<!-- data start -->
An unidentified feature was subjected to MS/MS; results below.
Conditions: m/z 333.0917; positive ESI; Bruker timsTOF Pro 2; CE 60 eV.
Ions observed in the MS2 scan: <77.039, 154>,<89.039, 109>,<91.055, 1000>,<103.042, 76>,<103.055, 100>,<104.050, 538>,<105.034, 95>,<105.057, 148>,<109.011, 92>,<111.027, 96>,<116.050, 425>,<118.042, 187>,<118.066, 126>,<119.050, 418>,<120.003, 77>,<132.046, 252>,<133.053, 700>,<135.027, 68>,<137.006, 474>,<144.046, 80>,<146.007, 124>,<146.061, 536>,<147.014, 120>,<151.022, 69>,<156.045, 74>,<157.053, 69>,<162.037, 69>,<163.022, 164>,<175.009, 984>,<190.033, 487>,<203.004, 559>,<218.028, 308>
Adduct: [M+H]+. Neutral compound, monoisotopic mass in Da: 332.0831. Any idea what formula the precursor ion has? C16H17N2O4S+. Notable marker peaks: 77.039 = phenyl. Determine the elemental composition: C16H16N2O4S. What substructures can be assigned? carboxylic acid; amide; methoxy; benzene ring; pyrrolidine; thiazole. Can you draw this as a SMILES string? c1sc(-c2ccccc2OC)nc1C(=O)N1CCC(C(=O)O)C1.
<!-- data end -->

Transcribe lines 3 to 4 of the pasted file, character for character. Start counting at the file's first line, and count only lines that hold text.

Ions observed in the MS2 scan: <77.039, 154>,<89.039, 109>,<91.055, 1000>,<103.042, 76>,<103.055, 100>,<104.050, 538>,<105.034, 95>,<105.057, 148>,<109.011, 92>,<111.027, 96>,<116.050, 425>,<118.042, 187>,<118.066, 126>,<119.050, 418>,<120.003, 77>,<132.046, 252>,<133.053, 700>,<135.027, 68>,<137.006, 474>,<144.046, 80>,<146.007, 124>,<146.061, 536>,<147.014, 120>,<151.022, 69>,<156.045, 74>,<157.053, 69>,<162.037, 69>,<163.022, 164>,<175.009, 984>,<190.033, 487>,<203.004, 559>,<218.028, 308>
Adduct: [M+H]+. Neutral compound, monoisotopic mass in Da: 332.0831. Any idea what formula the precursor ion has? C16H17N2O4S+. Notable marker peaks: 77.039 = phenyl. Determine the elemental composition: C16H16N2O4S. What substructures can be assigned? carboxylic acid; amide; methoxy; benzene ring; pyrrolidine; thiazole. Can you draw this as a SMILES string? c1sc(-c2ccccc2OC)nc1C(=O)N1CCC(C(=O)O)C1.